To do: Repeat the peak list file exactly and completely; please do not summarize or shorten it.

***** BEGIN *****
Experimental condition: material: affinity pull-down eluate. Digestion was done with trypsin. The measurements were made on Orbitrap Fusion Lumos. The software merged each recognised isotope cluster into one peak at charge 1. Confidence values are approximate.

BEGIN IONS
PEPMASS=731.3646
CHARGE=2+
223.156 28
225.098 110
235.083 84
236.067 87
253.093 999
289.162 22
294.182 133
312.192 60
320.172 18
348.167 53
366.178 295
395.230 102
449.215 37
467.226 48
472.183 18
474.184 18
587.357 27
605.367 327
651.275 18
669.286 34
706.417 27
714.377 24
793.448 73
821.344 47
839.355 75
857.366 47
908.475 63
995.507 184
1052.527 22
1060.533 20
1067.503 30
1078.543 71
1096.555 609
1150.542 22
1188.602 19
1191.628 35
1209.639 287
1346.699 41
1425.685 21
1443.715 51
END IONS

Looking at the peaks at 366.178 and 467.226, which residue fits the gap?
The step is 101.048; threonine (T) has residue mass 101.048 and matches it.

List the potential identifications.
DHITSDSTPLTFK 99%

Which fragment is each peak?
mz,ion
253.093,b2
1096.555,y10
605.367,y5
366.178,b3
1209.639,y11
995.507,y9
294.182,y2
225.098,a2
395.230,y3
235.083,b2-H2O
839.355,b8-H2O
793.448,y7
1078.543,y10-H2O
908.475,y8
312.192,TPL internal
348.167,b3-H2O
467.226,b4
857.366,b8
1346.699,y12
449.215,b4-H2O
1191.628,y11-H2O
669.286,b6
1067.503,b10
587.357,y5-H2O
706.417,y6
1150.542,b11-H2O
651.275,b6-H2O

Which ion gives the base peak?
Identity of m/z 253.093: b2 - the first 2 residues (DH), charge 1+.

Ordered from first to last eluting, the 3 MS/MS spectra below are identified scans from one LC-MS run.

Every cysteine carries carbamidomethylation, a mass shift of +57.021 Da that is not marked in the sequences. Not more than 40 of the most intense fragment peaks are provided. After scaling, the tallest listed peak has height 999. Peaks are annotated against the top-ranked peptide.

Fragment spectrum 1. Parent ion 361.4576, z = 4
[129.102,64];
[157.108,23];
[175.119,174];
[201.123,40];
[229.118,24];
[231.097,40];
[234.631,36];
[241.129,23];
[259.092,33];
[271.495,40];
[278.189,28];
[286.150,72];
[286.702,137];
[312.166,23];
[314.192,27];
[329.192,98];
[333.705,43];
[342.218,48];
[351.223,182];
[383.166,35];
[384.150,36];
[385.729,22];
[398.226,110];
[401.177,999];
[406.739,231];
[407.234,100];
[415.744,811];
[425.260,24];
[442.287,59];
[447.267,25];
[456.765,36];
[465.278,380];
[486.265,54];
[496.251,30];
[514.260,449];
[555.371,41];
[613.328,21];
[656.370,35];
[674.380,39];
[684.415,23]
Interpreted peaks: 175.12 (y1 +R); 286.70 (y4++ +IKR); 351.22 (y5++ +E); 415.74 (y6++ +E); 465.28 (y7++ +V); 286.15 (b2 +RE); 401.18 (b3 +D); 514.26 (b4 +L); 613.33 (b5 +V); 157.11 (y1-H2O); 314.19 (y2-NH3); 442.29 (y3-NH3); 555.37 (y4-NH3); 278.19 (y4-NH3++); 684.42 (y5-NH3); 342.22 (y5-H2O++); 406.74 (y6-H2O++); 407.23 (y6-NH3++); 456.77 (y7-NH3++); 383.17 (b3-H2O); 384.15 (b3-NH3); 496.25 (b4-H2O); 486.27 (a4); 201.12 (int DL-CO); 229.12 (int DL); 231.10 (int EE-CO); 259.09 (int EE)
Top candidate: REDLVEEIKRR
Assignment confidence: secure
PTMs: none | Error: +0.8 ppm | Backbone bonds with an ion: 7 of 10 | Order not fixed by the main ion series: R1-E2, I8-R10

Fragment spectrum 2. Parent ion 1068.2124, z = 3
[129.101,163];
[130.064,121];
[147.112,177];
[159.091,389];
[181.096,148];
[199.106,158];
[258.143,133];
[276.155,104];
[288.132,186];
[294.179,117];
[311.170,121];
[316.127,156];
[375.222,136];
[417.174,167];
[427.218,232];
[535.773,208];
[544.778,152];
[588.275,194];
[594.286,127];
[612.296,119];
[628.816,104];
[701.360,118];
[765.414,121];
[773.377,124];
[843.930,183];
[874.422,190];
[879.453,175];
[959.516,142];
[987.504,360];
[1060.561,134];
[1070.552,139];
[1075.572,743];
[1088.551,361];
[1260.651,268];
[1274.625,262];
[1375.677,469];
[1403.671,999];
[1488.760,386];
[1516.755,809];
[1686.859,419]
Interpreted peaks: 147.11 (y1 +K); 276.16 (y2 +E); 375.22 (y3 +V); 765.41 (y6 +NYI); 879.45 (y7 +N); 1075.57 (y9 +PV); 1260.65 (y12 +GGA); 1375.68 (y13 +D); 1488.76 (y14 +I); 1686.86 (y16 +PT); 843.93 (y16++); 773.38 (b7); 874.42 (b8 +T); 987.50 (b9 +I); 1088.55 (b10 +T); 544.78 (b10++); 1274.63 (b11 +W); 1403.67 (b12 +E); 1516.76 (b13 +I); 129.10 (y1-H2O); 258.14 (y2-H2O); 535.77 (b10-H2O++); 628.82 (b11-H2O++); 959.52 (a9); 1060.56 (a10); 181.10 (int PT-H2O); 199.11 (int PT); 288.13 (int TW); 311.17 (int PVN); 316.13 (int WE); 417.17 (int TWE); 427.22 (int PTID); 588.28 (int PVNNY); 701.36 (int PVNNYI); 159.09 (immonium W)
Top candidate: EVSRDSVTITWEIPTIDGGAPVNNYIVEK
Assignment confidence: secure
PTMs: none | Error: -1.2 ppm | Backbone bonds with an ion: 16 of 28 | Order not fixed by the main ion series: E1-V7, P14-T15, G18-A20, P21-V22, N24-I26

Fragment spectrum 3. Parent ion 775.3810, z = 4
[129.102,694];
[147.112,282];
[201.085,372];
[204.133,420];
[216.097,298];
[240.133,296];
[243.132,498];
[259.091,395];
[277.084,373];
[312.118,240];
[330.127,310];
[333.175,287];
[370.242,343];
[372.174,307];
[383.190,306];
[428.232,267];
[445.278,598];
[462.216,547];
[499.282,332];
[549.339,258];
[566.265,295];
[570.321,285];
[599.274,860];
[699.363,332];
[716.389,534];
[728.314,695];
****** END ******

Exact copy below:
Experimental condition: material: affinity pull-down eluate. Digestion was done with trypsin. The measurements were made on Orbitrap Fusion Lumos. The software merged each recognised isotope cluster into one peak at charge 1. Confidence values are approximate.

BEGIN IONS
PEPMASS=731.3646
CHARGE=2+
223.156 28
225.098 110
235.083 84
236.067 87
253.093 999
289.162 22
294.182 133
312.192 60
320.172 18
348.167 53
366.178 295
395.230 102
449.215 37
467.226 48
472.183 18
474.184 18
587.357 27
605.367 327
651.275 18
669.286 34
706.417 27
714.377 24
793.448 73
821.344 47
839.355 75
857.366 47
908.475 63
995.507 184
1052.527 22
1060.533 20
1067.503 30
1078.543 71
1096.555 609
1150.542 22
1188.602 19
1191.628 35
1209.639 287
1346.699 41
1425.685 21
1443.715 51
END IONS

Looking at the peaks at 366.178 and 467.226, which residue fits the gap?
The step is 101.048; threonine (T) has residue mass 101.048 and matches it.

List the potential identifications.
DHITSDSTPLTFK 99%

Which fragment is each peak?
mz,ion
253.093,b2
1096.555,y10
605.367,y5
366.178,b3
1209.639,y11
995.507,y9
294.182,y2
225.098,a2
395.230,y3
235.083,b2-H2O
839.355,b8-H2O
793.448,y7
1078.543,y10-H2O
908.475,y8
312.192,TPL internal
348.167,b3-H2O
467.226,b4
857.366,b8
1346.699,y12
449.215,b4-H2O
1191.628,y11-H2O
669.286,b6
1067.503,b10
587.357,y5-H2O
706.417,y6
1150.542,b11-H2O
651.275,b6-H2O

Which ion gives the base peak?
Identity of m/z 253.093: b2 - the first 2 residues (DH), charge 1+.

Ordered from first to last eluting, the 3 MS/MS spectra below are identified scans from one LC-MS run.

Every cysteine carries carbamidomethylation, a mass shift of +57.021 Da that is not marked in the sequences. Not more than 40 of the most intense fragment peaks are provided. After scaling, the tallest listed peak has height 999. Peaks are annotated against the top-ranked peptide.

Fragment spectrum 1. Parent ion 361.4576, z = 4
[129.102,64];
[157.108,23];
[175.119,174];
[201.123,40];
[229.118,24];
[231.097,40];
[234.631,36];
[241.129,23];
[259.092,33];
[271.495,40];
[278.189,28];
[286.150,72];
[286.702,137];
[312.166,23];
[314.192,27];
[329.192,98];
[333.705,43];
[342.218,48];
[351.223,182];
[383.166,35];
[384.150,36];
[385.729,22];
[398.226,110];
[401.177,999];
[406.739,231];
[407.234,100];
[415.744,811];
[425.260,24];
[442.287,59];
[447.267,25];
[456.765,36];
[465.278,380];
[486.265,54];
[496.251,30];
[514.260,449];
[555.371,41];
[613.328,21];
[656.370,35];
[674.380,39];
[684.415,23]
Interpreted peaks: 175.12 (y1 +R); 286.70 (y4++ +IKR); 351.22 (y5++ +E); 415.74 (y6++ +E); 465.28 (y7++ +V); 286.15 (b2 +RE); 401.18 (b3 +D); 514.26 (b4 +L); 613.33 (b5 +V); 157.11 (y1-H2O); 314.19 (y2-NH3); 442.29 (y3-NH3); 555.37 (y4-NH3); 278.19 (y4-NH3++); 684.42 (y5-NH3); 342.22 (y5-H2O++); 406.74 (y6-H2O++); 407.23 (y6-NH3++); 456.77 (y7-NH3++); 383.17 (b3-H2O); 384.15 (b3-NH3); 496.25 (b4-H2O); 486.27 (a4); 201.12 (int DL-CO); 229.12 (int DL); 231.10 (int EE-CO); 259.09 (int EE)
Top candidate: REDLVEEIKRR
Assignment confidence: secure
PTMs: none | Error: +0.8 ppm | Backbone bonds with an ion: 7 of 10 | Order not fixed by the main ion series: R1-E2, I8-R10

Fragment spectrum 2. Parent ion 1068.2124, z = 3
[129.101,163];
[130.064,121];
[147.112,177];
[159.091,389];
[181.096,148];
[199.106,158];
[258.143,133];
[276.155,104];
[288.132,186];
[294.179,117];
[311.170,121];
[316.127,156];
[375.222,136];
[417.174,167];
[427.218,232];
[535.773,208];
[544.778,152];
[588.275,194];
[594.286,127];
[612.296,119];
[628.816,104];
[701.360,118];
[765.414,121];
[773.377,124];
[843.930,183];
[874.422,190];
[879.453,175];
[959.516,142];
[987.504,360];
[1060.561,134];
[1070.552,139];
[1075.572,743];
[1088.551,361];
[1260.651,268];
[1274.625,262];
[1375.677,469];
[1403.671,999];
[1488.760,386];
[1516.755,809];
[1686.859,419]
Interpreted peaks: 147.11 (y1 +K); 276.16 (y2 +E); 375.22 (y3 +V); 765.41 (y6 +NYI); 879.45 (y7 +N); 1075.57 (y9 +PV); 1260.65 (y12 +GGA); 1375.68 (y13 +D); 1488.76 (y14 +I); 1686.86 (y16 +PT); 843.93 (y16++); 773.38 (b7); 874.42 (b8 +T); 987.50 (b9 +I); 1088.55 (b10 +T); 544.78 (b10++); 1274.63 (b11 +W); 1403.67 (b12 +E); 1516.76 (b13 +I); 129.10 (y1-H2O); 258.14 (y2-H2O); 535.77 (b10-H2O++); 628.82 (b11-H2O++); 959.52 (a9); 1060.56 (a10); 181.10 (int PT-H2O); 199.11 (int PT); 288.13 (int TW); 311.17 (int PVN); 316.13 (int WE); 417.17 (int TWE); 427.22 (int PTID); 588.28 (int PVNNY); 701.36 (int PVNNYI); 159.09 (immonium W)
Top candidate: EVSRDSVTITWEIPTIDGGAPVNNYIVEK
Assignment confidence: secure
PTMs: none | Error: -1.2 ppm | Backbone bonds with an ion: 16 of 28 | Order not fixed by the main ion series: E1-V7, P14-T15, G18-A20, P21-V22, N24-I26

Fragment spectrum 3. Parent ion 775.3810, z = 4
[129.102,694];
[147.112,282];
[201.085,372];
[204.133,420];
[216.097,298];
[240.133,296];
[243.132,498];
[259.091,395];
[277.084,373];
[312.118,240];
[330.127,310];
[333.175,287];
[370.242,343];
[372.174,307];
[383.190,306];
[428.232,267];
[445.278,598];
[462.216,547];
[499.282,332];
[549.339,258];
[566.265,295];
[570.321,285];
[599.274,860];
[699.363,332];
[716.389,534];
[728.314,695];